Kia Stinger GT-Line S: long-term test review
Final report: Luxury Kia Stinger GT scored on style and spec, but it left us wanting something more
The Stinger is the car Kia desperately needed to inject some kerb appeal into the brand. It’s stylish, comfortable and laden with kit, but there is still some work to do on making this 2.0 model as good to drive as it is to look at.
Mileage: 5,070Economy: 29.0mpg
It’s time to bid farewell to the Kia Stinger after six months of running the Korean firm’s first genuine challenger to Audi and BMW. And as I hand back the keys it’s a departure from the Auto Express fleet that has me a bit torn – over the 5,070 miles we’ve covered behind the wheel of the Stinger, it’s a car that has impressed, puzzled and frustrated in equal measure.
But first and foremost it’s a car that I’m glad exists, because the Stinger has transformed the way people look at Kia as a brand, and will continue to do so. Just seeing the five-door GT parked in a showroom alongside some more sensible models, such as the Ceed or Picanto, will help affirm to potential customers that Kia is a car maker that is going places.
It’s clear that the Stinger is a very handsome car, I’ve talked about that at great length previously, and how people simply can’t believe there’s a Kia badge on the bonnet. But behind the good looks the Stinger has left me wanting for something a little more, especially in the 2.0-litre four-cylinder turbocharged form that I’ve been running on our fleet.
In fact, it has left me wondering why anybody would choose this particular model. Although the 244bhp 2.0-litre engine delivers decent performance, it’s nothing extraordinary and the fuel economy is pretty poor, because I’ve been averaging 29mpg per tankful – but in town we’ve seen single-digit figures!
There are two things that stop this Stinger from being as good to drive as it is to look at: the weight and the gearbox. It’s based on an old and heavy set of chassis components that isn’t really set up for use in a performance car. The Stinger seems hampered by its weight and can often feel quite lethargic.
The eight-speed automatic gearbox doesn’t help things, either, because the torque-converter set-up can be a little unresponsive. And even when you do take control with the steering wheel-mounted paddles, the car will still shift up a gear for you as you near the rev limiter.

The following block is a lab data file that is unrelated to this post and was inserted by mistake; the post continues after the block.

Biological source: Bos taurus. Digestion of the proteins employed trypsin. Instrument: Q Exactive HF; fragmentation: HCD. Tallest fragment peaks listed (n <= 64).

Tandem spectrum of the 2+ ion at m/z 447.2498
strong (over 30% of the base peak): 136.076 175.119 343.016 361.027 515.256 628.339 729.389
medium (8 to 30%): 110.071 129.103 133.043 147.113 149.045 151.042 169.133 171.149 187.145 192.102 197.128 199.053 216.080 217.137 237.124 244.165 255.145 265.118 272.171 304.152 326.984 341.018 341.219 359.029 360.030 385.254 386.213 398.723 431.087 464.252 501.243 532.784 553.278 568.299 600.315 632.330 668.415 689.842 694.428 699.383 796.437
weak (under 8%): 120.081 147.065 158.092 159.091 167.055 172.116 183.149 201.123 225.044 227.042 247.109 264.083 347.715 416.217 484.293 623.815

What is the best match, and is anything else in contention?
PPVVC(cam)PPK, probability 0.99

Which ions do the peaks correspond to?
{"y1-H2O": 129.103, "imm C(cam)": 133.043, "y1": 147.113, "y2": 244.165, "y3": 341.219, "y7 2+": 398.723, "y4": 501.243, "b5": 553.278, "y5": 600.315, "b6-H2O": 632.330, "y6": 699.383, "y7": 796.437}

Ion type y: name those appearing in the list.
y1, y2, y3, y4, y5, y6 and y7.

However, there is a solution; if you can stretch your budget a little bit further, the V6-powered Stinger GT-S is a car that fixes many of these issues. For around a £4,000 additional outlay over our car in GT-Line S trim, the 244bhp 2.0-litre is exchanged for a thumping 365bhp 3.3-litre. And while the fuel economy almost certainly won’t improve – on our road test of the GT-S we managed around 28mpg, which is a tiny reduction – every other aspect of the Stinger’s dynamic make-up gets a little bit better; added together, the changes transform it into a real performance car.
Performance aside, there’s still plenty to like about the Stinger, regardless of engine choice. Our GT-Line S model is lavishly equipped with almost every conceivable gadget and luxury you could wish to have.
A 15-speaker Harman Kardon sound system is the perfect companion on long motorway drives, the wireless charging pad is perfect for when you get caught short without a phone cable and the bright and functional eight-inch central display features Apple CarPlay as standard. Having said that, the Stinger’s own media and sat-nav system is so good that I often don’t bother connecting my phone.
Third report: Kia Stinger
Mileage: 4,142 Economy: 31.2mpg
“It’s a Kia? Really?” is a phrase I’ve heard endlessly from people all over the country after four months of running the Stinger. Although I must admit that when I first saw the five-door on stage at the Detroit Motor Show back in January 2017, it took me by surprise, too.